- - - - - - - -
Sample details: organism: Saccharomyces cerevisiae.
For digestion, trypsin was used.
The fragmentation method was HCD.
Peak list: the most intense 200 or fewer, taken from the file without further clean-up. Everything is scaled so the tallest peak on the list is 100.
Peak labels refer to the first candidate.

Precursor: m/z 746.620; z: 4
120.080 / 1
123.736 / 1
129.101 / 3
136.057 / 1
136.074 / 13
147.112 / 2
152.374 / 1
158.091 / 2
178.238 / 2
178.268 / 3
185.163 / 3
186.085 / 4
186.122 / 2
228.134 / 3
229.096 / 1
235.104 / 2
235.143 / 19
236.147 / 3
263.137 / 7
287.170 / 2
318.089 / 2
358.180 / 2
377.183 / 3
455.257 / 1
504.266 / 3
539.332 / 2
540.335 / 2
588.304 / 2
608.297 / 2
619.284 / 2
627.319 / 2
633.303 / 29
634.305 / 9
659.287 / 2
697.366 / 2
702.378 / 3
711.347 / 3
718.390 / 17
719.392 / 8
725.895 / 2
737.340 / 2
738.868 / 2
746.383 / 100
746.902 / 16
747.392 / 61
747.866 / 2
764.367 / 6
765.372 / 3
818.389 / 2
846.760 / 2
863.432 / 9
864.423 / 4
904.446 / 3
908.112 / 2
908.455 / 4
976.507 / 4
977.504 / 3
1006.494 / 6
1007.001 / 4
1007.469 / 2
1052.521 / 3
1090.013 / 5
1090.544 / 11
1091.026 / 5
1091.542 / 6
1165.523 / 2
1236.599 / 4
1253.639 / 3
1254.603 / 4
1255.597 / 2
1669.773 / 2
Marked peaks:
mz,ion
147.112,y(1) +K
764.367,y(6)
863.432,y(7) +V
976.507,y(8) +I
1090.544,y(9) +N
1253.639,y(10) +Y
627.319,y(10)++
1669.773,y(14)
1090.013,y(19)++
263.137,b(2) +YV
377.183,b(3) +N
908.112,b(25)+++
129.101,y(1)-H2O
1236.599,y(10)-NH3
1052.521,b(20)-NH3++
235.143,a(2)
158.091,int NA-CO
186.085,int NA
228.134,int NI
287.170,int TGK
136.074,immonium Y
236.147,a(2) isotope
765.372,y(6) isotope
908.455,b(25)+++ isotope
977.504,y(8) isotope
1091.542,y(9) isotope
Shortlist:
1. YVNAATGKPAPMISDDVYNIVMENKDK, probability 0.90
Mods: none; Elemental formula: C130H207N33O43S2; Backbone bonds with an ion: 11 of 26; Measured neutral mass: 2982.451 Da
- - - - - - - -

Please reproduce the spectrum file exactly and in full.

Sample details: organism: Saccharomyces cerevisiae.
For digestion, trypsin was used.
The fragmentation method was HCD.
Peak list: the most intense 200 or fewer, taken from the file without further clean-up. Everything is scaled so the tallest peak on the list is 100.
Peak labels refer to the first candidate.

Precursor: m/z 746.620; z: 4
120.080 / 1
123.736 / 1
129.101 / 3
136.057 / 1
136.074 / 13
147.112 / 2
152.374 / 1
158.091 / 2
178.238 / 2
178.268 / 3
185.163 / 3
186.085 / 4
186.122 / 2
228.134 / 3
229.096 / 1
235.104 / 2
235.143 / 19
236.147 / 3
263.137 / 7
287.170 / 2
318.089 / 2
358.180 / 2
377.183 / 3
455.257 / 1
504.266 / 3
539.332 / 2
540.335 / 2
588.304 / 2
608.297 / 2
619.284 / 2
627.319 / 2
633.303 / 29
634.305 / 9
659.287 / 2
697.366 / 2
702.378 / 3
711.347 / 3
718.390 / 17
719.392 / 8
725.895 / 2
737.340 / 2
738.868 / 2
746.383 / 100
746.902 / 16
747.392 / 61
747.866 / 2
764.367 / 6
765.372 / 3
818.389 / 2
846.760 / 2
863.432 / 9
864.423 / 4
904.446 / 3
908.112 / 2
908.455 / 4
976.507 / 4
977.504 / 3
1006.494 / 6
1007.001 / 4
1007.469 / 2
1052.521 / 3
1090.013 / 5
1090.544 / 11
1091.026 / 5
1091.542 / 6
1165.523 / 2
1236.599 / 4
1253.639 / 3
1254.603 / 4
1255.597 / 2
1669.773 / 2
Marked peaks:
mz,ion
147.112,y(1) +K
764.367,y(6)
863.432,y(7) +V
976.507,y(8) +I
1090.544,y(9) +N
1253.639,y(10) +Y
627.319,y(10)++
1669.773,y(14)
1090.013,y(19)++
263.137,b(2) +YV
377.183,b(3) +N
908.112,b(25)+++
129.101,y(1)-H2O
1236.599,y(10)-NH3
1052.521,b(20)-NH3++
235.143,a(2)
158.091,int NA-CO
186.085,int NA
228.134,int NI
287.170,int TGK
136.074,immonium Y
236.147,a(2) isotope
765.372,y(6) isotope
908.455,b(25)+++ isotope
977.504,y(8) isotope
1091.542,y(9) isotope
Shortlist:
1. YVNAATGKPAPMISDDVYNIVMENKDK, probability 0.90
Mods: none; Elemental formula: C130H207N33O43S2; Backbone bonds with an ion: 11 of 26; Measured neutral mass: 2982.451 Da